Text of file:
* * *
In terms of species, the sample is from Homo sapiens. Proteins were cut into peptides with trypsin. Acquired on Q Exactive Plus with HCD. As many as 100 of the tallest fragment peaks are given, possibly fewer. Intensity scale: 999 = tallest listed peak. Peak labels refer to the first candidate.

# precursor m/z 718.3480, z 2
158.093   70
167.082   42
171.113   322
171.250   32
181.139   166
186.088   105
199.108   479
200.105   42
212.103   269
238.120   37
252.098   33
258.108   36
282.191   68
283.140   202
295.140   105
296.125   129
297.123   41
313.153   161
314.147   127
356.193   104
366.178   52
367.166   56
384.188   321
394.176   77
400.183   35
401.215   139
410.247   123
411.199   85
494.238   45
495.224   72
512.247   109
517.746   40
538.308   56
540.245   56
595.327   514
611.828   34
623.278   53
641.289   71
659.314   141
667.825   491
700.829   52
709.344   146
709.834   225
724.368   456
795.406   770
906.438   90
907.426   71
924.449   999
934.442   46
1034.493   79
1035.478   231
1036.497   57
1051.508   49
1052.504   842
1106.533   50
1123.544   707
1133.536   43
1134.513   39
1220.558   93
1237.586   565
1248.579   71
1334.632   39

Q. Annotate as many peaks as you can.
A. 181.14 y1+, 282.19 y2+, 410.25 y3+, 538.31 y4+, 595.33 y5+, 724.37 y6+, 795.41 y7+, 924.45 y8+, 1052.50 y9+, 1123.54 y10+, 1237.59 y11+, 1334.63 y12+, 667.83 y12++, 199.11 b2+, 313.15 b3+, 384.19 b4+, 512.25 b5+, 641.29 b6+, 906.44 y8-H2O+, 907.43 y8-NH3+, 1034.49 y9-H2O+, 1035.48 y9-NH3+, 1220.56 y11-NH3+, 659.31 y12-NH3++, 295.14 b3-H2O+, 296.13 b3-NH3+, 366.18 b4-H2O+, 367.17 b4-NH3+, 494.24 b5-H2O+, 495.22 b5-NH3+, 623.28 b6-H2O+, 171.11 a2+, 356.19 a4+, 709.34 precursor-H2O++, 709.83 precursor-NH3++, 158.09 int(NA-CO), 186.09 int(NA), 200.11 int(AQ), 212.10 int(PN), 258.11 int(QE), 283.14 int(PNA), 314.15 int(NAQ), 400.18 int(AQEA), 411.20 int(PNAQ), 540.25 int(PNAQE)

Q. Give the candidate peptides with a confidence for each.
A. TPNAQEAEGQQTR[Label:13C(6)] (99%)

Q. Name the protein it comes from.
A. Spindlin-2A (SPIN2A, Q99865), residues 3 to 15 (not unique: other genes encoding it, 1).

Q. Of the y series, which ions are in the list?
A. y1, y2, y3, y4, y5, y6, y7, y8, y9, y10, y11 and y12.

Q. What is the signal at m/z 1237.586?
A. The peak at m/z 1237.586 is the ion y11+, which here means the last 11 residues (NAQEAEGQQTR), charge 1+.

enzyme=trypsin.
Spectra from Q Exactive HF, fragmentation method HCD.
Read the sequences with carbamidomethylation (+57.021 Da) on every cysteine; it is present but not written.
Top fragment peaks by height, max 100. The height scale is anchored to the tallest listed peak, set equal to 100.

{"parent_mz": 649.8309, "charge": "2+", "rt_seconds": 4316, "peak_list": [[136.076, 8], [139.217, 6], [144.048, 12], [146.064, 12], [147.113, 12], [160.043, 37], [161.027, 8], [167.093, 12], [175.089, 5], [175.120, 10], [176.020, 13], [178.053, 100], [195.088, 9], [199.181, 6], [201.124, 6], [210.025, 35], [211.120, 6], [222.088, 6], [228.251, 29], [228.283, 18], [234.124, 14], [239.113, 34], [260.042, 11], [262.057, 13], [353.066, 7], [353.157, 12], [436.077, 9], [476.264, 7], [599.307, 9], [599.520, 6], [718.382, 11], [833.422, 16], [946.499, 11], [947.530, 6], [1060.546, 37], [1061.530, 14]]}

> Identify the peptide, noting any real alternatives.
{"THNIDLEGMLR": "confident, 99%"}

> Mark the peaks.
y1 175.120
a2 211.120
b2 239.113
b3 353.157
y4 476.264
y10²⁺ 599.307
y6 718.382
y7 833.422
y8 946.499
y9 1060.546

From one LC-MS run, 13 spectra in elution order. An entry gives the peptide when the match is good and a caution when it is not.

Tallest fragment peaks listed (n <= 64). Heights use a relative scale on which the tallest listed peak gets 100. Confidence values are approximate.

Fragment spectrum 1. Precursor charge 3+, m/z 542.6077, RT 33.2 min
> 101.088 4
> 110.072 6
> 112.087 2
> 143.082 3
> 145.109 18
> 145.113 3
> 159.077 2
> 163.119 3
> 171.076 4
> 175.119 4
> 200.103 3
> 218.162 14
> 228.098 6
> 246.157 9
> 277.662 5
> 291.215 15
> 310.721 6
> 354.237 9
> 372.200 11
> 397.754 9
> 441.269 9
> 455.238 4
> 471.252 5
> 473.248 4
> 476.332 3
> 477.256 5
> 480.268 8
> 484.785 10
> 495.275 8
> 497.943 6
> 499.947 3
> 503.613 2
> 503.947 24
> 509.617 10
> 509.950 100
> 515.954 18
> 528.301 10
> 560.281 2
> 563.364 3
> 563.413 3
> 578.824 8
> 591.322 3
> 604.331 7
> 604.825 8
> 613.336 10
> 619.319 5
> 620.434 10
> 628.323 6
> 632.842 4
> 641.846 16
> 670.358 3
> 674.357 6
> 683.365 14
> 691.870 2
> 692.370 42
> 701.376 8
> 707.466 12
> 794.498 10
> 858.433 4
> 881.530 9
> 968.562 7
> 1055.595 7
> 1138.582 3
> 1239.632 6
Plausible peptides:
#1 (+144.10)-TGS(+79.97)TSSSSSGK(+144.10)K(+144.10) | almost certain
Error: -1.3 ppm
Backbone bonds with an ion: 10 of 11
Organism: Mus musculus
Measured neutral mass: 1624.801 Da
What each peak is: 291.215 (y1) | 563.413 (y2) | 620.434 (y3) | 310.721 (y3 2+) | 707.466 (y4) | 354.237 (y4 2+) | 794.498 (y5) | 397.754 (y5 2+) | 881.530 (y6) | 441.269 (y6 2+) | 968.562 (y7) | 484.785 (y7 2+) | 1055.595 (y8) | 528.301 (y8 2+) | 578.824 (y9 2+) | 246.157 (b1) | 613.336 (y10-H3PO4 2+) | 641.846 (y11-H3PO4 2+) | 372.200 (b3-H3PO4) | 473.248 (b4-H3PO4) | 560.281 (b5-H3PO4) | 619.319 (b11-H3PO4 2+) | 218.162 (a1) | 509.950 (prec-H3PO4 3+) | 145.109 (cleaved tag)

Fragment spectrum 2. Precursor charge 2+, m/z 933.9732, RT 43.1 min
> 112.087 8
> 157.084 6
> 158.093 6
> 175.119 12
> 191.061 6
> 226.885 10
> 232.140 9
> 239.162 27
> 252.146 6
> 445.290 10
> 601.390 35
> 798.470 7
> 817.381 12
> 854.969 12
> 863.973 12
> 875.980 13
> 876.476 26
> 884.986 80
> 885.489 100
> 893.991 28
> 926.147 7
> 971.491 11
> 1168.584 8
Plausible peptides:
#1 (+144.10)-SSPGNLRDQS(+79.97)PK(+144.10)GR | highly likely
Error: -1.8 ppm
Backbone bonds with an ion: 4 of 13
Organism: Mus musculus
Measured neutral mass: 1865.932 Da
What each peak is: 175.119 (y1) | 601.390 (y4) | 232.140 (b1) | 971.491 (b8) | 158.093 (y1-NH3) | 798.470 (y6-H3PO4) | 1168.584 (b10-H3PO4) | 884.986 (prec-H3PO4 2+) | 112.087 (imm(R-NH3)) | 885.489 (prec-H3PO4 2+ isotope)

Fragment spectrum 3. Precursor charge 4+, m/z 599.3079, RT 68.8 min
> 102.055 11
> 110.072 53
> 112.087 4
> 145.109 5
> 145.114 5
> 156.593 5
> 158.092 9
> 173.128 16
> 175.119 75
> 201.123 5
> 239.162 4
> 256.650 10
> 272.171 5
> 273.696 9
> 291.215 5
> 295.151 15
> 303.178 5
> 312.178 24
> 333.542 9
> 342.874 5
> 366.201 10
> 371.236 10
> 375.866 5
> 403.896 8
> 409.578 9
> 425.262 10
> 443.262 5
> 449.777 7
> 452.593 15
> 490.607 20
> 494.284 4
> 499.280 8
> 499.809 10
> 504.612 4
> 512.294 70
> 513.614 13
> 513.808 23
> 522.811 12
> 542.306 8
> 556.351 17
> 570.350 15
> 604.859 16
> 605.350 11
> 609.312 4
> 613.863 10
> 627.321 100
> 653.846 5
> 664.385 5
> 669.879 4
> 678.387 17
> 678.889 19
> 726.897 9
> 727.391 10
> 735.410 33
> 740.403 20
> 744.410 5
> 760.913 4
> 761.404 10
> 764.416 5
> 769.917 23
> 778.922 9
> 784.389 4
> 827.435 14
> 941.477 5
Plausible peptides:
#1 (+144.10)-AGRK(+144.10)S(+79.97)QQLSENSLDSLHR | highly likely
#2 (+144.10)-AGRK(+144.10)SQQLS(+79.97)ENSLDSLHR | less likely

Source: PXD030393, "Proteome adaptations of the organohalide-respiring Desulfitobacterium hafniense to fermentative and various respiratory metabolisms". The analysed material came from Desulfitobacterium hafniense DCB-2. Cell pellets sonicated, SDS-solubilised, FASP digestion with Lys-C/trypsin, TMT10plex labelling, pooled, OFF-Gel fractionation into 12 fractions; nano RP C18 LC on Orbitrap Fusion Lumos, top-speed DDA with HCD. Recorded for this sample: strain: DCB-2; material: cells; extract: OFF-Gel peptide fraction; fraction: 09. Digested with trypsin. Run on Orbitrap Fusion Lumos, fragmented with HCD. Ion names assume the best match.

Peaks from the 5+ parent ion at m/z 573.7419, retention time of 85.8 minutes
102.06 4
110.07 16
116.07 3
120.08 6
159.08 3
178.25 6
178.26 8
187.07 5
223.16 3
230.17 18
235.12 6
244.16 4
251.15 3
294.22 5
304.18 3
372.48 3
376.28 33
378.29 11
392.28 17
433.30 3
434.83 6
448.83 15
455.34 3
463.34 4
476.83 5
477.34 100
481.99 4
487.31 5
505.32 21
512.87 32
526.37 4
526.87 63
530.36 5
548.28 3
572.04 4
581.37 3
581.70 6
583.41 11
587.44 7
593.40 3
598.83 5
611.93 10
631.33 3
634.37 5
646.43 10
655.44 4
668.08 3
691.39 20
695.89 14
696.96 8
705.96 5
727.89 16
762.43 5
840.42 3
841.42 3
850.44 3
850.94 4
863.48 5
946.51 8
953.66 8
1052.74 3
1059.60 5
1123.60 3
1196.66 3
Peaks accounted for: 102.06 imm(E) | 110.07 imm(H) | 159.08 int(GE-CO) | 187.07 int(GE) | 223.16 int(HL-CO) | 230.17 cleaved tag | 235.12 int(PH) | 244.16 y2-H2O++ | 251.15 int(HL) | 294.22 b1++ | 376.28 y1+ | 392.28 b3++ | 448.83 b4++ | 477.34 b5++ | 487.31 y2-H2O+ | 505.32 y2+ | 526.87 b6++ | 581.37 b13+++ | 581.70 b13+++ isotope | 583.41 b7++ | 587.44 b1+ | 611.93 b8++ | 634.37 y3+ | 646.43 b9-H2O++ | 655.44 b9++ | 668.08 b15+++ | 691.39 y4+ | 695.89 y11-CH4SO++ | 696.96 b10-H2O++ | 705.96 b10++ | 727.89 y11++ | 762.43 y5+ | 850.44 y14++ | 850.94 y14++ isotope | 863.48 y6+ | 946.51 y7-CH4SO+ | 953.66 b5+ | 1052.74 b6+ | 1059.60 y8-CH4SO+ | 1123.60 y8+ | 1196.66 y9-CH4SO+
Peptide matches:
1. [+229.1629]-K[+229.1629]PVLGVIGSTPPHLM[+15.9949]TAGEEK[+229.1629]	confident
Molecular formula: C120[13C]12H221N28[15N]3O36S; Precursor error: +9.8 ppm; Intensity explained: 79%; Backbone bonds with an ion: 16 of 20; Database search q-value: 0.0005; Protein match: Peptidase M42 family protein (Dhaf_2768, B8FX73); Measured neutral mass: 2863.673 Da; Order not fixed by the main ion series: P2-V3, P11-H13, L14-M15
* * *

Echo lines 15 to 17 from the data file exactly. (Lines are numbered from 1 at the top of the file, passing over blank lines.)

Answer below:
282.191   68
283.140   202
295.140   105